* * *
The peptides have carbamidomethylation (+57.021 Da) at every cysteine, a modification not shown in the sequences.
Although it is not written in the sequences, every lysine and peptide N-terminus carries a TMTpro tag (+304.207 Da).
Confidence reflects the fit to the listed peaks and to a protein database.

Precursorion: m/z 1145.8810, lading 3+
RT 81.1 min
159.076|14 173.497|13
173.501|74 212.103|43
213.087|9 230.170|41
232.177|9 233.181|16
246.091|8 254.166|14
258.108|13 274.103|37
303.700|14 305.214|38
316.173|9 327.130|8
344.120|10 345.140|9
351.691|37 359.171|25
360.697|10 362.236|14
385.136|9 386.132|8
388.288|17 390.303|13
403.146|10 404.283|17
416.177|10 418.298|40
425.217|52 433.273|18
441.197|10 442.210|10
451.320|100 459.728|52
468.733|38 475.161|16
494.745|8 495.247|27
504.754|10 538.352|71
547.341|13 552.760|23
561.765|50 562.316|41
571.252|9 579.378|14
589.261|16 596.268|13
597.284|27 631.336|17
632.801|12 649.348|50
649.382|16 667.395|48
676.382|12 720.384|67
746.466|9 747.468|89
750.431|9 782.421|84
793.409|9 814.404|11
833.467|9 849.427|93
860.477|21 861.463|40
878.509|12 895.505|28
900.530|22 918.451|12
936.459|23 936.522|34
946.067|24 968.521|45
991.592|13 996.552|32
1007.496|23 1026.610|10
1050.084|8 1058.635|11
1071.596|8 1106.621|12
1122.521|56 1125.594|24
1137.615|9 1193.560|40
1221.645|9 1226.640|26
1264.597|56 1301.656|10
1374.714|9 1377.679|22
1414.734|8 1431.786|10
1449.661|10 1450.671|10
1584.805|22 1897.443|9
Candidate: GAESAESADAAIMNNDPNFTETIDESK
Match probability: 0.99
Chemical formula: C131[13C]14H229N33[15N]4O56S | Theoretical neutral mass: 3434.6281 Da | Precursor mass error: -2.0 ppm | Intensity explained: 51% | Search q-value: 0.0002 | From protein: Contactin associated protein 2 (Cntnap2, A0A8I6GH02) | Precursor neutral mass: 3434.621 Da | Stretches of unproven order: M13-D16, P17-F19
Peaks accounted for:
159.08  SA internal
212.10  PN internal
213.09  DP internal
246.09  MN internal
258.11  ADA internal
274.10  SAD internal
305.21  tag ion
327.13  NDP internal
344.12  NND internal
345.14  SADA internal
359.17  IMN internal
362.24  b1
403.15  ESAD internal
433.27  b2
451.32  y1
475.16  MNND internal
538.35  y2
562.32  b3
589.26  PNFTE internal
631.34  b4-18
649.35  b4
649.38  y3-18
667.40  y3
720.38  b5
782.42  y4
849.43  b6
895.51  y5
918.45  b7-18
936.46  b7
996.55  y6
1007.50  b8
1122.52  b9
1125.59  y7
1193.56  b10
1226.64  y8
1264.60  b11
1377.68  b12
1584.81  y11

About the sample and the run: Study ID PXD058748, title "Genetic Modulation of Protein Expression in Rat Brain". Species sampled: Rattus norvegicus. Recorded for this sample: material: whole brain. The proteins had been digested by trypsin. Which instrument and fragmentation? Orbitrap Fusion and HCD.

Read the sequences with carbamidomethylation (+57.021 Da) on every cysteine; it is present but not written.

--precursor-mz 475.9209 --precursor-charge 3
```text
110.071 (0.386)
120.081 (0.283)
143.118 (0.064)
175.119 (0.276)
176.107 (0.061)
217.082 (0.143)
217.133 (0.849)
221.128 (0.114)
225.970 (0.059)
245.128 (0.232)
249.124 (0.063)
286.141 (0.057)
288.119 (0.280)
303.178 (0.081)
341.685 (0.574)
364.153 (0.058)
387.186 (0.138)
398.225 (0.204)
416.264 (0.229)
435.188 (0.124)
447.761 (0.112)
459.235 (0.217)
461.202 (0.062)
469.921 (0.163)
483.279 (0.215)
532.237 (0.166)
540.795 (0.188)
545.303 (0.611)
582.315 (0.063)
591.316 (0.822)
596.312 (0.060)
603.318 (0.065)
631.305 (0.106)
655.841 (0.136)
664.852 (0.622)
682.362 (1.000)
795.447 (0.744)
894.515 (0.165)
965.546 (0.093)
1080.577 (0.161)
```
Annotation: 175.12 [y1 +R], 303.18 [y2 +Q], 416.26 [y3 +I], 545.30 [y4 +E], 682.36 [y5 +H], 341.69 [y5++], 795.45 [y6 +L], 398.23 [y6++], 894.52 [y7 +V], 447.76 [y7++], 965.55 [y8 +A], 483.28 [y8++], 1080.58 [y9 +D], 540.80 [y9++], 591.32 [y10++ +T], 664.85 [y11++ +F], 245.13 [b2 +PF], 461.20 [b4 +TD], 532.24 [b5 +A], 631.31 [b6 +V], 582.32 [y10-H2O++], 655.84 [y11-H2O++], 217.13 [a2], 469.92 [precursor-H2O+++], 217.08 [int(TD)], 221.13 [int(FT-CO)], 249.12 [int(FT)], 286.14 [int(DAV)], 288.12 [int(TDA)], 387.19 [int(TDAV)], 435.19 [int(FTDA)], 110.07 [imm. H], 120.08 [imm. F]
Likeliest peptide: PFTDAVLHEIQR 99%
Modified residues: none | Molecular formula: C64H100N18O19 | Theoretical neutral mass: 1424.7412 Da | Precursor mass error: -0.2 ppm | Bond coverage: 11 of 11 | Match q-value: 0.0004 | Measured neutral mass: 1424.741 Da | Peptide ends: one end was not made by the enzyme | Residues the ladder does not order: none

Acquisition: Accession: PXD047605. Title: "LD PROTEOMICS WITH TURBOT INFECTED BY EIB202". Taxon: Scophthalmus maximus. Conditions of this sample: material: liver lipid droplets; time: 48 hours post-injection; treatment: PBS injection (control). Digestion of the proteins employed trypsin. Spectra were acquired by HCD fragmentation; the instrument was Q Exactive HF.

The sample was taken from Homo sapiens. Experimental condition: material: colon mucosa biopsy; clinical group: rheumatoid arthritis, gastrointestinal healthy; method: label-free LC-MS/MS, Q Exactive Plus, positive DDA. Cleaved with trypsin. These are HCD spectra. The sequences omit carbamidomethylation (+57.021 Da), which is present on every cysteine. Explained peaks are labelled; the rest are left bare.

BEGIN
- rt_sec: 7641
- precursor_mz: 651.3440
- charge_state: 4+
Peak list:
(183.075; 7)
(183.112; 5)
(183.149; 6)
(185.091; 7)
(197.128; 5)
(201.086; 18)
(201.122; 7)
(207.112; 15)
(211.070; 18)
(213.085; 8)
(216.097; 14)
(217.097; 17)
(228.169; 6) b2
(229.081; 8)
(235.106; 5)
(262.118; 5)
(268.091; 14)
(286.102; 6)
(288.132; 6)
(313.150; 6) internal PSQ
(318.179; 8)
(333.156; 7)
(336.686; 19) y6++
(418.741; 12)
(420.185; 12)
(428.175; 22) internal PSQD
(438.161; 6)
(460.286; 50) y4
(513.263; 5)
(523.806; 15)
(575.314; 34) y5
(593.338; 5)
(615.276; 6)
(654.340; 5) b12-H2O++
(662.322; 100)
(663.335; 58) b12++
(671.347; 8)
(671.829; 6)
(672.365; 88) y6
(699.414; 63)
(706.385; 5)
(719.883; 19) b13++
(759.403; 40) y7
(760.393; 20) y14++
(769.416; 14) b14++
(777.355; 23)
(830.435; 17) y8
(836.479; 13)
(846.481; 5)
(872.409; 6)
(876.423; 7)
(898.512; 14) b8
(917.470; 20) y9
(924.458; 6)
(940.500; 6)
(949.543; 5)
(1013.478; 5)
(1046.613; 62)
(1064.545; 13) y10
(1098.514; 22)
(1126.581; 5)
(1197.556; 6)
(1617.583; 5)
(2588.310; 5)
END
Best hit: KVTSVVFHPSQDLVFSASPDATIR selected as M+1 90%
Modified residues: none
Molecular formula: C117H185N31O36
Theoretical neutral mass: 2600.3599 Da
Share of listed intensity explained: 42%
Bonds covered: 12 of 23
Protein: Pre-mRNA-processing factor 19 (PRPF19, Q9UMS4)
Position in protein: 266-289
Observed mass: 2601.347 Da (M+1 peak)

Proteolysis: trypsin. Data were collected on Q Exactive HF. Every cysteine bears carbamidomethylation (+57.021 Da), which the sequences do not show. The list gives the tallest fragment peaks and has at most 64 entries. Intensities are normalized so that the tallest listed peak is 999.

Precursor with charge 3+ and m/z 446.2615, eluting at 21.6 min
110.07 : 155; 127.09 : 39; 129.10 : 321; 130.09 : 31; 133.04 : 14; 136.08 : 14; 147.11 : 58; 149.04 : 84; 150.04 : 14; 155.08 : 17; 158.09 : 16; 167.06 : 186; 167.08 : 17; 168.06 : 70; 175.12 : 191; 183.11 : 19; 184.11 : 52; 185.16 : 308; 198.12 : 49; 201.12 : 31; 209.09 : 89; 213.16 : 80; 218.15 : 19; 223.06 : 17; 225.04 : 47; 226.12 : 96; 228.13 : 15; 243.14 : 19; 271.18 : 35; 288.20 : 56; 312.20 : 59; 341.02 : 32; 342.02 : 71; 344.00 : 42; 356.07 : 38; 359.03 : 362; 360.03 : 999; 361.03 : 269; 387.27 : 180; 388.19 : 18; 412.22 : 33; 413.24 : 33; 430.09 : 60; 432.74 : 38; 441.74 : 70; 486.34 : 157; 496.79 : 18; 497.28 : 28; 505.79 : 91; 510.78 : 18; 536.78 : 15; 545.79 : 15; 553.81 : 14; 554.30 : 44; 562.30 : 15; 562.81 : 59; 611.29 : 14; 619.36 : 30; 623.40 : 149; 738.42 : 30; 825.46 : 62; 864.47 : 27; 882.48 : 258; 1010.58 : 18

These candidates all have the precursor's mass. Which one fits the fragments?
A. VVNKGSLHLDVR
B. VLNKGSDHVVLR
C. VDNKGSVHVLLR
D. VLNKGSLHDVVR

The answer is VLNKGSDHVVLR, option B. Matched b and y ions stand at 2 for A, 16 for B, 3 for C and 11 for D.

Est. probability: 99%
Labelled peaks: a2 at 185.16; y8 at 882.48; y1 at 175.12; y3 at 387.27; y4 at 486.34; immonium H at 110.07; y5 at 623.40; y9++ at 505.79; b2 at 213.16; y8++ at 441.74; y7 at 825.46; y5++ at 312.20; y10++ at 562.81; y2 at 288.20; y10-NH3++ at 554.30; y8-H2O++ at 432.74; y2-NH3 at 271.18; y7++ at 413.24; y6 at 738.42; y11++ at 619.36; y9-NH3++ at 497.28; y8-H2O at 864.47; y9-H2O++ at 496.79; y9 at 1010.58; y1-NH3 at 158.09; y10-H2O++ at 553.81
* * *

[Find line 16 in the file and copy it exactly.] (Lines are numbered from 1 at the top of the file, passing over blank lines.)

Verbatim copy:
360.697|10 362.236|14